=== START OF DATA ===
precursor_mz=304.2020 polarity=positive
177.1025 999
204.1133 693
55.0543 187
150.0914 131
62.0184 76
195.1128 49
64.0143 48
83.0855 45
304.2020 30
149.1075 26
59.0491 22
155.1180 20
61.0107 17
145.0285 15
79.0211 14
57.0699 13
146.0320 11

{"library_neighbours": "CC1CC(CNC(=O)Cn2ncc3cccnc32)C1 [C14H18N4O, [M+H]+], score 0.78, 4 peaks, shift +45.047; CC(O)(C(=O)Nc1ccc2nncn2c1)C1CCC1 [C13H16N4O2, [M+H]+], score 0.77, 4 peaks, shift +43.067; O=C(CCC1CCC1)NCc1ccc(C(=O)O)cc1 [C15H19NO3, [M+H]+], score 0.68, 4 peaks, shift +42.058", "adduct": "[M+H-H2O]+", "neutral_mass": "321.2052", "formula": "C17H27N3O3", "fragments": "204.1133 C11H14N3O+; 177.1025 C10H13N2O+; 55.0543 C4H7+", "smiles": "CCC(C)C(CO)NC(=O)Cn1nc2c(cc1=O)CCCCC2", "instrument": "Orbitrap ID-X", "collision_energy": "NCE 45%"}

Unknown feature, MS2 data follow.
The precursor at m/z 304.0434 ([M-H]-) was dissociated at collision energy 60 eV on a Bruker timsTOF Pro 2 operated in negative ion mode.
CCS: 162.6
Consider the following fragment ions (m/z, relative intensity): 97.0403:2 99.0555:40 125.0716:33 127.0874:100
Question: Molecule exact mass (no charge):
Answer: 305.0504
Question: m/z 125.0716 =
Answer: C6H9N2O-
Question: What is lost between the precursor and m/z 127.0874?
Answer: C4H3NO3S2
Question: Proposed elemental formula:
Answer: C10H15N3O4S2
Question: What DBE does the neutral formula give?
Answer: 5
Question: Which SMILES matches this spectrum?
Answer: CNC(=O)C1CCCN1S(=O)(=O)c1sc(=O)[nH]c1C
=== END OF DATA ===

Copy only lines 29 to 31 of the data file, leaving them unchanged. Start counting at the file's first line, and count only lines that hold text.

Answer: C4H3NO3S2
Question: Proposed elemental formula:
Answer: C10H15N3O4S2